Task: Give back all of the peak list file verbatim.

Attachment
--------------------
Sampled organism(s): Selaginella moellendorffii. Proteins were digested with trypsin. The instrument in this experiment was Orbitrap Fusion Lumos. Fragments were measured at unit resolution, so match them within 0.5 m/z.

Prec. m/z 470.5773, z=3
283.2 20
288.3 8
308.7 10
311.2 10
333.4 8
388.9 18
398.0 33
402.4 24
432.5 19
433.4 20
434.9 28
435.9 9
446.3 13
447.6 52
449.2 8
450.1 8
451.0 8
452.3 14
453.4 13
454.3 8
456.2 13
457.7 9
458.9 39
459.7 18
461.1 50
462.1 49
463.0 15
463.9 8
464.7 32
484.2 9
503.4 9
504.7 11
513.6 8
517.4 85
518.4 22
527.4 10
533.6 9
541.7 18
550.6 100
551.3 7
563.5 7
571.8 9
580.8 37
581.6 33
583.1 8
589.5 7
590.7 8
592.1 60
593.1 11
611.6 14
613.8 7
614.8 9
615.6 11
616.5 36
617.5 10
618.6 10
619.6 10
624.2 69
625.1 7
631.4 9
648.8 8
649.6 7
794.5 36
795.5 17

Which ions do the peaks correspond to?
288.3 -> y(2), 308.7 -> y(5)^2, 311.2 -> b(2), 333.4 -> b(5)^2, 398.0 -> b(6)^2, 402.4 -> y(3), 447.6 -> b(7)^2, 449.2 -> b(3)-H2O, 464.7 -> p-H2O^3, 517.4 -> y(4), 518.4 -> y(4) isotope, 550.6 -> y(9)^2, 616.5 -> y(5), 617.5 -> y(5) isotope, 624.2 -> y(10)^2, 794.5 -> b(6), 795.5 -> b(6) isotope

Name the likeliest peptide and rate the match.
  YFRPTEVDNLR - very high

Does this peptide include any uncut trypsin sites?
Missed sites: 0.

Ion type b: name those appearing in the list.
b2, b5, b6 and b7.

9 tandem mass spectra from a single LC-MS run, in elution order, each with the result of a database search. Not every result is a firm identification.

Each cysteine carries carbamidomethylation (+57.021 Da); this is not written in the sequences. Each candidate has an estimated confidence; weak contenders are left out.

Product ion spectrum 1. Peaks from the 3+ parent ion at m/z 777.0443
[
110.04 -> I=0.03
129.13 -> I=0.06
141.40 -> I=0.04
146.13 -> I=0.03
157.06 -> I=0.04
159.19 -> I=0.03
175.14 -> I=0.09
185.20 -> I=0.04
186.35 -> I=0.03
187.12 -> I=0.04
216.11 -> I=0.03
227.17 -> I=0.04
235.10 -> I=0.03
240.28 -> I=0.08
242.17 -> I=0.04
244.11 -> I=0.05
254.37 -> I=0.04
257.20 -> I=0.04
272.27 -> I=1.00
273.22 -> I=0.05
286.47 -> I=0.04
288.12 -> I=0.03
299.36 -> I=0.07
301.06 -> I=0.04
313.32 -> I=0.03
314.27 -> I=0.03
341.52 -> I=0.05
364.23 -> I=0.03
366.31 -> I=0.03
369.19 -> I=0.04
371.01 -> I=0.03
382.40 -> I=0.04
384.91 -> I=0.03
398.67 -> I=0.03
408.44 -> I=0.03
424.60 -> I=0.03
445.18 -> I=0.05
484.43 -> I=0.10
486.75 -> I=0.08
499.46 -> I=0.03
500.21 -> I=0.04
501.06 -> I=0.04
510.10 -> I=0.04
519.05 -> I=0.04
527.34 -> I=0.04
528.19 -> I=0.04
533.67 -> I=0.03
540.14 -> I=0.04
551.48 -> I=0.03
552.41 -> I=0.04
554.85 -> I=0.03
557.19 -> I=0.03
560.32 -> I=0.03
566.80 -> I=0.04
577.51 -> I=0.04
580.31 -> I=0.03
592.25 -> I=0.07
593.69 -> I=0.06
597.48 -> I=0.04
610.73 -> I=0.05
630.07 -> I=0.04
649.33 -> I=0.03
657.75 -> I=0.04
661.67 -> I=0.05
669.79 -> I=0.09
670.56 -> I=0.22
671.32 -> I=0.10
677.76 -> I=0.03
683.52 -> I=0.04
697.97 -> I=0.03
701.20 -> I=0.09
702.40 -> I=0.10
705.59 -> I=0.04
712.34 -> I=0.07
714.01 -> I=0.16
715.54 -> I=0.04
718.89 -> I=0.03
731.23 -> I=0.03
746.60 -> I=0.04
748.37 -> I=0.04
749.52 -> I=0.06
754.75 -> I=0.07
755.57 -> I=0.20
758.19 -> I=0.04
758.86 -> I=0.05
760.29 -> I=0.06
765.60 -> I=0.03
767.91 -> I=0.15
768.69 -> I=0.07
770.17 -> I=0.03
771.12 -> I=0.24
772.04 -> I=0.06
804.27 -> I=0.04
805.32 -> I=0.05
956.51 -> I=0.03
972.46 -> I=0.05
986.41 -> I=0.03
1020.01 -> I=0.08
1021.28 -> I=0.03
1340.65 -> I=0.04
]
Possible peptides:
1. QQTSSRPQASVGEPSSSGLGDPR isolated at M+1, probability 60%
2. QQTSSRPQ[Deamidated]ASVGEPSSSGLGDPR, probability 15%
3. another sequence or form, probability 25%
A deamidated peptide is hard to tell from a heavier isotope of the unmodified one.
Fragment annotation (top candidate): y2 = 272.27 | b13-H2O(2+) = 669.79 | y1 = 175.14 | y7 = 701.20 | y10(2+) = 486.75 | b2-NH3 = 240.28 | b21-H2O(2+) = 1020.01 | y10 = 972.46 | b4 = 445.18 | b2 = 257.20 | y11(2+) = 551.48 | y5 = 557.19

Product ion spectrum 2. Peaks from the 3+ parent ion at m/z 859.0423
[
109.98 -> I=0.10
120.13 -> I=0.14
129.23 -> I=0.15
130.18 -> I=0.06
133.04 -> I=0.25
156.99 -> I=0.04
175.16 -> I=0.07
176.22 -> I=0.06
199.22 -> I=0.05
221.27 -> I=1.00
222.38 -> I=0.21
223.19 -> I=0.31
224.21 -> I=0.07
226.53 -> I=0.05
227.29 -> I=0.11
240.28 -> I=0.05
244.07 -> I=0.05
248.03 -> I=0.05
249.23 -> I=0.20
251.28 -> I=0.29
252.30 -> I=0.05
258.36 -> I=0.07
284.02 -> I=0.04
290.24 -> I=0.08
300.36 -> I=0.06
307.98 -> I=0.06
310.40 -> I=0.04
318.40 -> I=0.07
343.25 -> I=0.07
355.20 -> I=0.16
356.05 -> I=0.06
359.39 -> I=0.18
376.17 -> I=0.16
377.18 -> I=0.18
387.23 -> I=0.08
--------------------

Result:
Sampled organism(s): Selaginella moellendorffii. Proteins were digested with trypsin. The instrument in this experiment was Orbitrap Fusion Lumos. Fragments were measured at unit resolution, so match them within 0.5 m/z.

Prec. m/z 470.5773, z=3
283.2 20
288.3 8
308.7 10
311.2 10
333.4 8
388.9 18
398.0 33
402.4 24
432.5 19
433.4 20
434.9 28
435.9 9
446.3 13
447.6 52
449.2 8
450.1 8
451.0 8
452.3 14
453.4 13
454.3 8
456.2 13
457.7 9
458.9 39
459.7 18
461.1 50
462.1 49
463.0 15
463.9 8
464.7 32
484.2 9
503.4 9
504.7 11
513.6 8
517.4 85
518.4 22
527.4 10
533.6 9
541.7 18
550.6 100
551.3 7
563.5 7
571.8 9
580.8 37
581.6 33
583.1 8
589.5 7
590.7 8
592.1 60
593.1 11
611.6 14
613.8 7
614.8 9
615.6 11
616.5 36
617.5 10
618.6 10
619.6 10
624.2 69
625.1 7
631.4 9
648.8 8
649.6 7
794.5 36
795.5 17

Which ions do the peaks correspond to?
288.3 -> y(2), 308.7 -> y(5)^2, 311.2 -> b(2), 333.4 -> b(5)^2, 398.0 -> b(6)^2, 402.4 -> y(3), 447.6 -> b(7)^2, 449.2 -> b(3)-H2O, 464.7 -> p-H2O^3, 517.4 -> y(4), 518.4 -> y(4) isotope, 550.6 -> y(9)^2, 616.5 -> y(5), 617.5 -> y(5) isotope, 624.2 -> y(10)^2, 794.5 -> b(6), 795.5 -> b(6) isotope

Name the likeliest peptide and rate the match.
  YFRPTEVDNLR - very high

Does this peptide include any uncut trypsin sites?
Missed sites: 0.

Ion type b: name those appearing in the list.
b2, b5, b6 and b7.

9 tandem mass spectra from a single LC-MS run, in elution order, each with the result of a database search. Not every result is a firm identification.

Each cysteine carries carbamidomethylation (+57.021 Da); this is not written in the sequences. Each candidate has an estimated confidence; weak contenders are left out.

Product ion spectrum 1. Peaks from the 3+ parent ion at m/z 777.0443
[
110.04 -> I=0.03
129.13 -> I=0.06
141.40 -> I=0.04
146.13 -> I=0.03
157.06 -> I=0.04
159.19 -> I=0.03
175.14 -> I=0.09
185.20 -> I=0.04
186.35 -> I=0.03
187.12 -> I=0.04
216.11 -> I=0.03
227.17 -> I=0.04
235.10 -> I=0.03
240.28 -> I=0.08
242.17 -> I=0.04
244.11 -> I=0.05
254.37 -> I=0.04
257.20 -> I=0.04
272.27 -> I=1.00
273.22 -> I=0.05
286.47 -> I=0.04
288.12 -> I=0.03
299.36 -> I=0.07
301.06 -> I=0.04
313.32 -> I=0.03
314.27 -> I=0.03
341.52 -> I=0.05
364.23 -> I=0.03
366.31 -> I=0.03
369.19 -> I=0.04
371.01 -> I=0.03
382.40 -> I=0.04
384.91 -> I=0.03
398.67 -> I=0.03
408.44 -> I=0.03
424.60 -> I=0.03
445.18 -> I=0.05
484.43 -> I=0.10
486.75 -> I=0.08
499.46 -> I=0.03
500.21 -> I=0.04
501.06 -> I=0.04
510.10 -> I=0.04
519.05 -> I=0.04
527.34 -> I=0.04
528.19 -> I=0.04
533.67 -> I=0.03
540.14 -> I=0.04
551.48 -> I=0.03
552.41 -> I=0.04
554.85 -> I=0.03
557.19 -> I=0.03
560.32 -> I=0.03
566.80 -> I=0.04
577.51 -> I=0.04
580.31 -> I=0.03
592.25 -> I=0.07
593.69 -> I=0.06
597.48 -> I=0.04
610.73 -> I=0.05
630.07 -> I=0.04
649.33 -> I=0.03
657.75 -> I=0.04
661.67 -> I=0.05
669.79 -> I=0.09
670.56 -> I=0.22
671.32 -> I=0.10
677.76 -> I=0.03
683.52 -> I=0.04
697.97 -> I=0.03
701.20 -> I=0.09
702.40 -> I=0.10
705.59 -> I=0.04
712.34 -> I=0.07
714.01 -> I=0.16
715.54 -> I=0.04
718.89 -> I=0.03
731.23 -> I=0.03
746.60 -> I=0.04
748.37 -> I=0.04
749.52 -> I=0.06
754.75 -> I=0.07
755.57 -> I=0.20
758.19 -> I=0.04
758.86 -> I=0.05
760.29 -> I=0.06
765.60 -> I=0.03
767.91 -> I=0.15
768.69 -> I=0.07
770.17 -> I=0.03
771.12 -> I=0.24
772.04 -> I=0.06
804.27 -> I=0.04
805.32 -> I=0.05
956.51 -> I=0.03
972.46 -> I=0.05
986.41 -> I=0.03
1020.01 -> I=0.08
1021.28 -> I=0.03
1340.65 -> I=0.04
]
Possible peptides:
1. QQTSSRPQASVGEPSSSGLGDPR isolated at M+1, probability 60%
2. QQTSSRPQ[Deamidated]ASVGEPSSSGLGDPR, probability 15%
3. another sequence or form, probability 25%
A deamidated peptide is hard to tell from a heavier isotope of the unmodified one.
Fragment annotation (top candidate): y2 = 272.27 | b13-H2O(2+) = 669.79 | y1 = 175.14 | y7 = 701.20 | y10(2+) = 486.75 | b2-NH3 = 240.28 | b21-H2O(2+) = 1020.01 | y10 = 972.46 | b4 = 445.18 | b2 = 257.20 | y11(2+) = 551.48 | y5 = 557.19

Product ion spectrum 2. Peaks from the 3+ parent ion at m/z 859.0423
[
109.98 -> I=0.10
120.13 -> I=0.14
129.23 -> I=0.15
130.18 -> I=0.06
133.04 -> I=0.25
156.99 -> I=0.04
175.16 -> I=0.07
176.22 -> I=0.06
199.22 -> I=0.05
221.27 -> I=1.00
222.38 -> I=0.21
223.19 -> I=0.31
224.21 -> I=0.07
226.53 -> I=0.05
227.29 -> I=0.11
240.28 -> I=0.05
244.07 -> I=0.05
248.03 -> I=0.05
249.23 -> I=0.20
251.28 -> I=0.29
252.30 -> I=0.05
258.36 -> I=0.07
284.02 -> I=0.04
290.24 -> I=0.08
300.36 -> I=0.06
307.98 -> I=0.06
310.40 -> I=0.04
318.40 -> I=0.07
343.25 -> I=0.07
355.20 -> I=0.16
356.05 -> I=0.06
359.39 -> I=0.18
376.17 -> I=0.16
377.18 -> I=0.18
387.23 -> I=0.08